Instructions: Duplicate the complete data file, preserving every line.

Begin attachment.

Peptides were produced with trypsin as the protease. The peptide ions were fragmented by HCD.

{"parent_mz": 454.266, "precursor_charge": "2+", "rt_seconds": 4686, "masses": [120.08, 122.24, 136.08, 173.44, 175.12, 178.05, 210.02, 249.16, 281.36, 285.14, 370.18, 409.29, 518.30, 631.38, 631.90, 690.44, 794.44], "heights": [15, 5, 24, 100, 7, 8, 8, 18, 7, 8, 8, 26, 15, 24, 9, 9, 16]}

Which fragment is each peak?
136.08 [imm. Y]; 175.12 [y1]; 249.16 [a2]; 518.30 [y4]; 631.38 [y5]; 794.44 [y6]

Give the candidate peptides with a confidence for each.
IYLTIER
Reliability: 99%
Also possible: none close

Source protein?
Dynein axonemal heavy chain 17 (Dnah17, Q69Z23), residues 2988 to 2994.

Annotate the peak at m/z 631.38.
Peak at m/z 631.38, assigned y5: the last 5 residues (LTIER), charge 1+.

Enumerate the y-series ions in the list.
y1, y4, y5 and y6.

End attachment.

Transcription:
Peptides were produced with trypsin as the protease. The peptide ions were fragmented by HCD.

{"parent_mz": 454.266, "precursor_charge": "2+", "rt_seconds": 4686, "masses": [120.08, 122.24, 136.08, 173.44, 175.12, 178.05, 210.02, 249.16, 281.36, 285.14, 370.18, 409.29, 518.30, 631.38, 631.90, 690.44, 794.44], "heights": [15, 5, 24, 100, 7, 8, 8, 18, 7, 8, 8, 26, 15, 24, 9, 9, 16]}

Which fragment is each peak?
136.08 [imm. Y]; 175.12 [y1]; 249.16 [a2]; 518.30 [y4]; 631.38 [y5]; 794.44 [y6]

Give the candidate peptides with a confidence for each.
IYLTIER
Reliability: 99%
Also possible: none close

Source protein?
Dynein axonemal heavy chain 17 (Dnah17, Q69Z23), residues 2988 to 2994.

Annotate the peak at m/z 631.38.
Peak at m/z 631.38, assigned y5: the last 5 residues (LTIER), charge 1+.

Enumerate the y-series ions in the list.
y1, y4, y5 and y6.